Doctors Drum: Training & ‘Dud’ Doctors

It takes a vilage to train to train a doctor … is it working?

201611-DD-PanelIt was a provocative title and it elicited some provocative discussion at our 10th Doctors Drum forum. The term ‘dud’ itself came under scrutiny but the meeting agreed with our surveyed doctors and the medical trainers who had been in our ear – that underperforming doctors were getting through the system.

So was it having an effect on the image of doctors in the community and how does the profession propose to deal with ‘dud’ doctors? The answers were complex and with several trainers, a lawyer, a recent postgraduate and a consumer rep on the panel, the ideas came from many angles, however, if one word summed up the entire discussion it was communication – both on a personal and professional level. Without good communication skills, doctors would not be “competent, caring, compassionate or resilient”.

The panel thought doctors’ good image was safe but there was no room for complacency. The answer really depended on who you asked. Patients almost universally would say ‘no’, especially those who interacted well with their doctor, whereas aggrieved patients or the media would say ‘yes’. But doctors subject to a complaint perhaps beat themselves up too much over just one unsatisfactory patient interaction: “High achievers and high performers can be very self-critical when someone responds to them in a difficult way,” said one panellist.

And to solve the problem led us back to training.

Med School – the Weeding Process

Ideally, it is at medical school the wheat from the chaff should be sorted. One senior trainer and panellist said high demand for places meant the rigorous stages of selection, instruction and assessment eliminated many candidates – but there was always room for improvement.

Communication skills were at the heart of the current selection process. The UMAT test which gauges interpersonal skills, empathy and personal understanding was tripping up many of the 1200 applicants for the 60 places at one medical school.

And responding to an earlier Doctors Drum meeting when it was suggested that potential financial and legal consequences of failing non-performing students were frightening some trainers off, he said students would fail if they “demonstrated their inability to perform or were inappropriate” but every attempt to remediate poor students would be made.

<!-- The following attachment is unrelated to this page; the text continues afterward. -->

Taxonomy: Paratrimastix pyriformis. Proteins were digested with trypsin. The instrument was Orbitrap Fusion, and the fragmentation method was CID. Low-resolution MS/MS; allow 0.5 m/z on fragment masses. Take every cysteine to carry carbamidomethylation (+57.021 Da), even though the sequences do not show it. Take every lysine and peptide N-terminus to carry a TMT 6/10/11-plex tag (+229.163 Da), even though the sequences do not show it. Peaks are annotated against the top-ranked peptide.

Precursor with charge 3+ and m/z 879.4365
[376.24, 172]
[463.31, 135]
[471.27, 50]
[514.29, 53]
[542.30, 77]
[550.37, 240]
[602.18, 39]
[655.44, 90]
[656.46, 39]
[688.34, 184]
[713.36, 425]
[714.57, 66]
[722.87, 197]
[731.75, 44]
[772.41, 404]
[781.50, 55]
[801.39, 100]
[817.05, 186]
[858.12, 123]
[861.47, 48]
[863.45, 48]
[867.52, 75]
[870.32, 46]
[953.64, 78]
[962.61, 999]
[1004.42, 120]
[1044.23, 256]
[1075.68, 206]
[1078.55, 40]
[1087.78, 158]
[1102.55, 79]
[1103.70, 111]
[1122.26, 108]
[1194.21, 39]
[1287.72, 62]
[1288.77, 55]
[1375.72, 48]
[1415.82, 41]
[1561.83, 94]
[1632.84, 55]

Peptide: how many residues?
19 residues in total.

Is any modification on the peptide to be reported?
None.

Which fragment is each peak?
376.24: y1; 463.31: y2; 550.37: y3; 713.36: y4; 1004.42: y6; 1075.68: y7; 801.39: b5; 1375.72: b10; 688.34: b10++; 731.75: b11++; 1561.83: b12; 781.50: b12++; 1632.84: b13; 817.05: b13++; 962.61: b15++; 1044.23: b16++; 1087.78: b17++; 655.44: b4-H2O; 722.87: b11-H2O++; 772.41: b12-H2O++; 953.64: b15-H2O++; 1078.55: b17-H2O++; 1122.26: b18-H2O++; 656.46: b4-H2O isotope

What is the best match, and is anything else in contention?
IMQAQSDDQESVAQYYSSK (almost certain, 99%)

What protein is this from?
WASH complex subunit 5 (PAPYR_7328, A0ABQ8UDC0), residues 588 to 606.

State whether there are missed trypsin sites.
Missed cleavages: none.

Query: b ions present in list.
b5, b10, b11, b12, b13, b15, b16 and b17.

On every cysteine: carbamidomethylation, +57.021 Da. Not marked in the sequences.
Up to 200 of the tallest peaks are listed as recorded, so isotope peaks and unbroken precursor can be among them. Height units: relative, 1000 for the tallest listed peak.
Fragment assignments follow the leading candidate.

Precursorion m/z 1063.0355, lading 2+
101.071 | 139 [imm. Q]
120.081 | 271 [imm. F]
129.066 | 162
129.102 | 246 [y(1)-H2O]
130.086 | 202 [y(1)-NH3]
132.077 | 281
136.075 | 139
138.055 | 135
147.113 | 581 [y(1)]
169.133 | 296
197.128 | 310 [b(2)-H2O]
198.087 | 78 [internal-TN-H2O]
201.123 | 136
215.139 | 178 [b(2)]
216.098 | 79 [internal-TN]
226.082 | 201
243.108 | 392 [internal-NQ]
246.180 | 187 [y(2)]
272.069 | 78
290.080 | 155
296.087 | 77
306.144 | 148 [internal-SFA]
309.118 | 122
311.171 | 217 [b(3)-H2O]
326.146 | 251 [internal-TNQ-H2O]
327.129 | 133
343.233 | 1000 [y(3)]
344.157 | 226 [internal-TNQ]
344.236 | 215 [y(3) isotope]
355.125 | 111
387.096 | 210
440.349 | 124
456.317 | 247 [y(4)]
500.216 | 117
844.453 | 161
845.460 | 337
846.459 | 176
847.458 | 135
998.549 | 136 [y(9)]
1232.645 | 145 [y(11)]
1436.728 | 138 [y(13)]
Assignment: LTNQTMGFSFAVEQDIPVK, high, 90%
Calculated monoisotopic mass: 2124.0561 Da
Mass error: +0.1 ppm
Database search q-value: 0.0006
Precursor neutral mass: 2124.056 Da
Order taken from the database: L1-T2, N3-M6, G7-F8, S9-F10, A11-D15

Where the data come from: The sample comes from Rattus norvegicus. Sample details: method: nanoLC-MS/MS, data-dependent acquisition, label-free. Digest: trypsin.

The room was asked what the qualities were of a good doctor.


So how, asked one guest, do universities “find people with that spark and passion for continuous learning; who will be self-stimulated rather than being driven by things such as quotas and revalidation, because those are the doctors we really want.”

A director of medical education on the panel believed we shouldn’t undersell the current selection processes, they were rigorous and – “what we are ending up with is a cohort of high-achieving people, who mostly perform at a wonderful level.” He predicted that in the future there would be more multi-station interview panels to get the widest possible view of the candidate.

This was music to the ears of the consumer advocate, who thought a consumer rep should be on the selection panel so that doctors of the future will not only be “clever people who can pass tests but people who can deal with the whole person they will eventually be seeing and who will also be able to ask for help if they need it.”

She went on to call for medical students to have greater access to real patients with real problems before they left the classroom. From her experience, a lack of courtesy and helpfulness and poor health communication were responsible for most consumer complaints. By giving students exposure to patients early, she said, would help them learn to listen and understand the person sitting in front of them.

Recent figures which showed Australia enjoyed one of the highest doctor-patient ratios in the world brought one doctor to his feet questioning the validity of our apparent shortage of doctors. The response from the panel suggested that WA was adrift from doctor numbers in the Eastern States and we also had a serious distribution problem.

Apparently there’s a ratio of four GPs in the Western suburbs to one in the Eastern Suburbs and rural and remote areas were still seriously under-doctored. “We need to find appropriate ways to channel post-grad training in such a way that working as a generalist (surgeon, physician or practitioner) in those areas is seen as a suitable career.”

201611-DoctorsDrum-RoomPostgraduate Training – Crunch Time

The critical clinical years of training became the hot topic of the morning – it was in these years the cracks in the training system and the flaws in the individual would become most apparent. So how are these flaws identified, remediated or removed?

One young doctor on the panel said the increasing numbers of post grads was severely reducing the clinical opportunities for junior doctors, which in turn led to early commitment to training pathways because of the pressure on RMO jobs. Early honest mentoring was paramount if trainees were to address their flaws early, before training starts in earnest and mediation is required.